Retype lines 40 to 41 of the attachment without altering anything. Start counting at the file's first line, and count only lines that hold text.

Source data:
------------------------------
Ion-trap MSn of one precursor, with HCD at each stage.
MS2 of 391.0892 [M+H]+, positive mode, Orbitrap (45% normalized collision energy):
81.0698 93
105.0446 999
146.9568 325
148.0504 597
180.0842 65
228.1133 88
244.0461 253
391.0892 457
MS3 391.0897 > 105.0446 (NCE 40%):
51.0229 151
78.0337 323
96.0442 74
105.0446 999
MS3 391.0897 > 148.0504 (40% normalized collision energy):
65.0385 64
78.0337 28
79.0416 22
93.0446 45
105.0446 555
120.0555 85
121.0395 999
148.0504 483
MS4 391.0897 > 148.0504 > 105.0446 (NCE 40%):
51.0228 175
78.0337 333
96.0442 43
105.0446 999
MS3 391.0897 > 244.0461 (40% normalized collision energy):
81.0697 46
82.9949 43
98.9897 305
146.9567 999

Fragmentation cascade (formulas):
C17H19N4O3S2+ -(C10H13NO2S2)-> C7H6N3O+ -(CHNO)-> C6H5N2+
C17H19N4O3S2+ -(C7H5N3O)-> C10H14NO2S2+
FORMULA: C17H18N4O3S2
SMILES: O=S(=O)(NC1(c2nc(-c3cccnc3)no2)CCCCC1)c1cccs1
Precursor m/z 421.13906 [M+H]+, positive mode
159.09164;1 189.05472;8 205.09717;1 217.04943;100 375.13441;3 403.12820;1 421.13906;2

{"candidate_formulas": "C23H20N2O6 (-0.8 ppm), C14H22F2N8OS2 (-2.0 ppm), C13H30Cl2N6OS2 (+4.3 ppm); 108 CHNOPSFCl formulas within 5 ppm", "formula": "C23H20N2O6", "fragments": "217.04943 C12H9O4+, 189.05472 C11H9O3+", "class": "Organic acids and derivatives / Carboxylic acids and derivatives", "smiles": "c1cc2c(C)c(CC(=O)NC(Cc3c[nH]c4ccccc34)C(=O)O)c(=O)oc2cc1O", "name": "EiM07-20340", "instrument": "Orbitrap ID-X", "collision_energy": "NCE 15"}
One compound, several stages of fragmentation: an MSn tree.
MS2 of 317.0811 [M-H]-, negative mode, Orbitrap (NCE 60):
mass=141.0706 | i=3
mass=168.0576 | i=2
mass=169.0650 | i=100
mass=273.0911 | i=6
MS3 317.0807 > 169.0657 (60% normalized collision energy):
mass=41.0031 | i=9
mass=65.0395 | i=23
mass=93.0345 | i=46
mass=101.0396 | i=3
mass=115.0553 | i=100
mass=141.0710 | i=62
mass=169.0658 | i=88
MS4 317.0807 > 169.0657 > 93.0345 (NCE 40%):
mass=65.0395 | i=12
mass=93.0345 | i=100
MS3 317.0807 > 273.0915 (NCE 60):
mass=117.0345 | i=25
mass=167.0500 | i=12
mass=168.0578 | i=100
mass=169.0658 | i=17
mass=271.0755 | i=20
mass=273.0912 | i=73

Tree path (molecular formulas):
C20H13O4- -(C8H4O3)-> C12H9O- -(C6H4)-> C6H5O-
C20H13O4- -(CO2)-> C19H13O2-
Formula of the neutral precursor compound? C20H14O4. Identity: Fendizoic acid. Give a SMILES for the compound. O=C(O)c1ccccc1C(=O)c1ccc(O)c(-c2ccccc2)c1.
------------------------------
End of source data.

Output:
Precursor m/z 421.13906 [M+H]+, positive mode
159.09164;1 189.05472;8 205.09717;1 217.04943;100 375.13441;3 403.12820;1 421.13906;2